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Guest Opinion

Expanding options beyond the 12-steps


Battling addiction is a complicated matter that often involves many different pathways to recovery. Besides traditional clinical treatment, individuals are also strongly encouraged to seek support through peer-led programming. These programs provide individuals with a sense of community, peer connection and a safe place to work through potential struggles with the help of individuals who have been down a similar road.

There are recovery supports outside of the 12-step system (Alcoholics Anonymous), which was established in 1938 as a peer support group program that promotes the premise that healing can only happen when one surrenders to a higher power.

These include:

• SMART Recovery (Est. 1994): “Self-management and recovery training” is based on self-empowerment rather than surrendering to a higher power. Groups use Cognitive Behavioral Therapy, Motivational Enhancement Therapy and Relational Emotive Behavioral Therapy techniques to target problematic behaviors and find solutions for change. SMART recovery is centered on four points: 1. Building and maintaining the motivation to change, 2. Coping with urges to use, 3. Managing thoughts, feelings and behaviors in an effective way, and 4. Living a balanced, positive, healthy life.

• LifeRing Secular Recovery (Est. 1997) focuses on meeting people where they are. It assumes each person has a “Sober Self” and an “Addict Self” and works to strengthen the former. Like SMART recovery, it does not focus on a higher power but harnesses individuals’ internal strength to make necessary changes.

• Women for Sobriety (Est. mid 1970s) was founded by Dr. Jean Kirkpatrick, a recovering alcoholic whose needs weren’t being met by AA. It is designed to meet women’s unique emotional, physical and spiritual needs in recovery. It utilizes positive reinforcement, cognitive strategies for positive thinking, relaxation techniques, specialized diet and exercise as well as group support.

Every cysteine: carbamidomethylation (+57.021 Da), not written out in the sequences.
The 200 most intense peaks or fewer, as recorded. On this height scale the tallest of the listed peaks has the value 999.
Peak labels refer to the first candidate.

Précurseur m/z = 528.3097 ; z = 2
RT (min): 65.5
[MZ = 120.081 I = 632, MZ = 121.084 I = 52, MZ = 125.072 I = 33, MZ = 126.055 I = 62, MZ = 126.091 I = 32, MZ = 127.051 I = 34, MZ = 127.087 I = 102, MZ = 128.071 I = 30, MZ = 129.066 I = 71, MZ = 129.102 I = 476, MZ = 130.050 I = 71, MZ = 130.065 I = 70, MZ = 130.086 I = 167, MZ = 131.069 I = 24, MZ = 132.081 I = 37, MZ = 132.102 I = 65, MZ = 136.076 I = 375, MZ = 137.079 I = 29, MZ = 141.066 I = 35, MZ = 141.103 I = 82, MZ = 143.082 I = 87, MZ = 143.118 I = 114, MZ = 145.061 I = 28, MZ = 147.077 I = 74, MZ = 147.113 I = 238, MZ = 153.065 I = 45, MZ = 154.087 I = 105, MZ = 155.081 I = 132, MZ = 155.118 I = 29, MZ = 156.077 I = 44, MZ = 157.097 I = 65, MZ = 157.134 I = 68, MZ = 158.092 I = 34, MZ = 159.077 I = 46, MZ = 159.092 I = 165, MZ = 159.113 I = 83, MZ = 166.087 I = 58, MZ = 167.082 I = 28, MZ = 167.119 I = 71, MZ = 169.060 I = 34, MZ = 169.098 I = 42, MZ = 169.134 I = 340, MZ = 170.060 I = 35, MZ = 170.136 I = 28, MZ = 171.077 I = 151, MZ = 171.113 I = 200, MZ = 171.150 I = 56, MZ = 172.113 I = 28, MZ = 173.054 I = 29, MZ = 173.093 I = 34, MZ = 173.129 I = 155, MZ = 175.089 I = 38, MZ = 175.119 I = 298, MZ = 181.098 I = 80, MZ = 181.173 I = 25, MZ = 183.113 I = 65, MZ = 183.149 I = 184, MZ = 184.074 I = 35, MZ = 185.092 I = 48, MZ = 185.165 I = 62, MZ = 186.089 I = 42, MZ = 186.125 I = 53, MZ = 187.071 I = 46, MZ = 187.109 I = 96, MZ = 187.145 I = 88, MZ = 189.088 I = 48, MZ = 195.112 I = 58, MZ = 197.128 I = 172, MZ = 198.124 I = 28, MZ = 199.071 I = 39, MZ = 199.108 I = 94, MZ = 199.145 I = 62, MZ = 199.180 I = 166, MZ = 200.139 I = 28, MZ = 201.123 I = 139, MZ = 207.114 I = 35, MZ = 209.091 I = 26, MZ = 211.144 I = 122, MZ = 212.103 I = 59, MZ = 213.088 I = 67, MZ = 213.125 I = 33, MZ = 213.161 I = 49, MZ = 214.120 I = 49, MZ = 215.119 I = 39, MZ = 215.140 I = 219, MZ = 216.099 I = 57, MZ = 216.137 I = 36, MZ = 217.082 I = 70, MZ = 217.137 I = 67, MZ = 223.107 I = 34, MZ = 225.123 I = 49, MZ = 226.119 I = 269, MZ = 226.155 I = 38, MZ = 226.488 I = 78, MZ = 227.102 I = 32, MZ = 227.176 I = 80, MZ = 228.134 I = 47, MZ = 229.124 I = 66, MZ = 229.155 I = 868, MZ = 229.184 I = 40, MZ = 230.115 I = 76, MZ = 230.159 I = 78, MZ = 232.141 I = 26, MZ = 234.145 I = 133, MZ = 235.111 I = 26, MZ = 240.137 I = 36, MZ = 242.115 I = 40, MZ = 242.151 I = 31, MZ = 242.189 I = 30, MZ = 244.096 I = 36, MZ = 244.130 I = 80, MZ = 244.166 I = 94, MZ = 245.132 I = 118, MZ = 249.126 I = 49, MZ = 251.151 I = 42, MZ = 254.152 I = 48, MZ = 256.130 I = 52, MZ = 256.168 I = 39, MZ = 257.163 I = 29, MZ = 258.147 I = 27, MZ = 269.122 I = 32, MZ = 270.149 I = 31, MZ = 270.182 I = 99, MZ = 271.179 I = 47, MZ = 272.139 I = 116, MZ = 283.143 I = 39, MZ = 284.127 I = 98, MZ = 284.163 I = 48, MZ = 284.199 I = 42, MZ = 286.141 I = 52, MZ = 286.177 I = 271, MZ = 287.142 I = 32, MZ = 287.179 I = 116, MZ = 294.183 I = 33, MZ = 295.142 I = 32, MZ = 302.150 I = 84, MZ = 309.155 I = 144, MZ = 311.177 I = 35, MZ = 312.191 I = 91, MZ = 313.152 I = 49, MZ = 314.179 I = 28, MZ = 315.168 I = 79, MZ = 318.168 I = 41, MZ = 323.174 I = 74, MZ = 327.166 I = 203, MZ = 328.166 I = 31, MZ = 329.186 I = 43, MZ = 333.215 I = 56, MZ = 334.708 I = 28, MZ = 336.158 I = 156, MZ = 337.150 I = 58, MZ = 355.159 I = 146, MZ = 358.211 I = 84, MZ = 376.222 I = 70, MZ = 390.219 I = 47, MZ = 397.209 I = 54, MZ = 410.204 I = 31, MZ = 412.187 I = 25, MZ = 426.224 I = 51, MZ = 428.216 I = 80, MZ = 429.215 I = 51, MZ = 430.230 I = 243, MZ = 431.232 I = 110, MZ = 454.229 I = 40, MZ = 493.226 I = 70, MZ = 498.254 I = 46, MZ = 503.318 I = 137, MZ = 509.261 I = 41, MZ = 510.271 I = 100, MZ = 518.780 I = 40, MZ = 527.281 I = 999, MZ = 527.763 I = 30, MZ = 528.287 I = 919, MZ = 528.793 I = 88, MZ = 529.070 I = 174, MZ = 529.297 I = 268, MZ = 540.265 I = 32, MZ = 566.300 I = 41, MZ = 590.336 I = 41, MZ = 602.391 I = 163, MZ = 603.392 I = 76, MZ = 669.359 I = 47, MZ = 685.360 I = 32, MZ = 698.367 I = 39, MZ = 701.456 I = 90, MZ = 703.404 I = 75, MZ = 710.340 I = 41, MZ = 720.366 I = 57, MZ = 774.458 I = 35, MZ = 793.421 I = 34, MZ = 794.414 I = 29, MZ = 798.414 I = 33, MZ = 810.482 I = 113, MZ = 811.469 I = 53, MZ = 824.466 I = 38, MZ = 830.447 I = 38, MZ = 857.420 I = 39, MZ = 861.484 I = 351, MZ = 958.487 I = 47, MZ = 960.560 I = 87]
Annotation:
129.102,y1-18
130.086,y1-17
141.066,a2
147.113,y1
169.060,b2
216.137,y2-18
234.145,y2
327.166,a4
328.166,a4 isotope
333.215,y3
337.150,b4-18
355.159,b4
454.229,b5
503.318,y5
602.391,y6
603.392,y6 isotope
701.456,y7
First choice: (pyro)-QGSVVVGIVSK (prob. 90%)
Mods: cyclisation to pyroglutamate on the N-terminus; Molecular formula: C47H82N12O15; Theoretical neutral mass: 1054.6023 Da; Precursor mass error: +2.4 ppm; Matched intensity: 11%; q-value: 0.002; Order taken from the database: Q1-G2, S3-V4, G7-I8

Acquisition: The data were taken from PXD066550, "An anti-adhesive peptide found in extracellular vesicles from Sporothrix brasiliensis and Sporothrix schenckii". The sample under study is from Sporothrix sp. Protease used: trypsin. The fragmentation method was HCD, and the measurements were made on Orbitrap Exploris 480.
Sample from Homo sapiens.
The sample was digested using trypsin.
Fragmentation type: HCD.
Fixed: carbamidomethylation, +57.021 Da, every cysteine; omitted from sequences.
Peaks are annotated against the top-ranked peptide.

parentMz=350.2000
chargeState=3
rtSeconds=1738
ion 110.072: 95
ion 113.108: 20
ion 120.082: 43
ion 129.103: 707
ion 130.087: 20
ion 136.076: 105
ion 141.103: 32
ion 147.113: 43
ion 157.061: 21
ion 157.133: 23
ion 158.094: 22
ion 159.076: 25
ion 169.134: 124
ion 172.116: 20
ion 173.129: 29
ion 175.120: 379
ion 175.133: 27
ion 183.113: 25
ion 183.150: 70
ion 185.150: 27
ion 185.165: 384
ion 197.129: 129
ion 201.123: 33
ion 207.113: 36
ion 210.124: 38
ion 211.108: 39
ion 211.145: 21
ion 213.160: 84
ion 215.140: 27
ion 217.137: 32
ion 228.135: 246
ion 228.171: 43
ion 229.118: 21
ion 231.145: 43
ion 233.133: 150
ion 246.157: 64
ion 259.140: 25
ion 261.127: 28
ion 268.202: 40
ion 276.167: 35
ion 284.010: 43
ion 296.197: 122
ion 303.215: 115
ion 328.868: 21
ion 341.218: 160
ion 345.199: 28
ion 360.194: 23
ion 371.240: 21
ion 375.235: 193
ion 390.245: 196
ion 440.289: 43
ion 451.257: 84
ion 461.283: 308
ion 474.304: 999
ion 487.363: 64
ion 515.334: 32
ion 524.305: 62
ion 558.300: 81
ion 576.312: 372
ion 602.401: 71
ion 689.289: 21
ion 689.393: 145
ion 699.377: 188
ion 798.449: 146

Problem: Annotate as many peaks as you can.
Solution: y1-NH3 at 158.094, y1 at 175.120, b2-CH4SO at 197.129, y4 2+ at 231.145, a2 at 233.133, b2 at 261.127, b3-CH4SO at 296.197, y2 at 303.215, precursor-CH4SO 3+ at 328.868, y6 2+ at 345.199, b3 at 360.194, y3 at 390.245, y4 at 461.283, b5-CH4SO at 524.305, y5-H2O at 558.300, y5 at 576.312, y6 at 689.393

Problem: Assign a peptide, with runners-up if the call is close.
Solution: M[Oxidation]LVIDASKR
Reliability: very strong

• Refuge Recovery was developed from Noah Levine’s 2014 bestselling book of the same name and is built on Buddhist principles of mindfulness, and belief that individuals possess inner strength to free themselves from ailments.

• Recovery Dharma is another Buddhist path to recovery and describes itself as a “peer-led, grassroots, democratically structured organization.” Groups support everyone on their path to recovery via Buddhists practices and principles.

The advantage the 12-step program has over the others is that it has been around the longest and has paved the way for many of those that came later. Meetings are available internationally, in different languages, in person and online. There is literature available that describes the program and walks the person through the 12 steps they’ll complete to gain a better understanding of themselves and their recovery process. It also has a social aspect that encourages individuals to connect with others in recovery to act as guides and reference points.

Magellan Behavioral Health of Pennsylvania supports our members’ choice and empowers them to identify and take part in whichever peer-led program they find the most useful in achieving long-term sobriety. All have helped people achieve and maintain sobriety. However, due to some vast differences in their principles, it is best that one seeks the program which fits their own values and beliefs.

Each of us is a unique individual with unique experiences and unique motivations to achieve the goals we set. That said, reaching and maintaining sobriety needs to be an individual mission based on a person’s own strengths and needs. What works for one person may not work for another. Some choose religious or spiritual activities, family obligations or hitting up the local gym. Others favor medication-assisted treatments and therapy. There is no right and wrong way to work on your recovery.

For most, it tends to be a combination of multiple approaches simultaneously. It can take time to figure out what works best. Most people struggling with any form of addiction from substances, food, gambling and many others, could benefit from any of the self-help programs mentioned above.

For anyone to fully thrive in their pursuit of long-term sobriety, they first need to identify a self-help program that closely aligns with their needs and beliefs. Then they must remain invested in achieving lasting change.

Magellan believes in educating members on all the different options and encouraging them to choose the path they think is right for them.

Ivana Romeo and Stacey Ricca are care managers at Magellan Behavioral Health of Pennsylvania.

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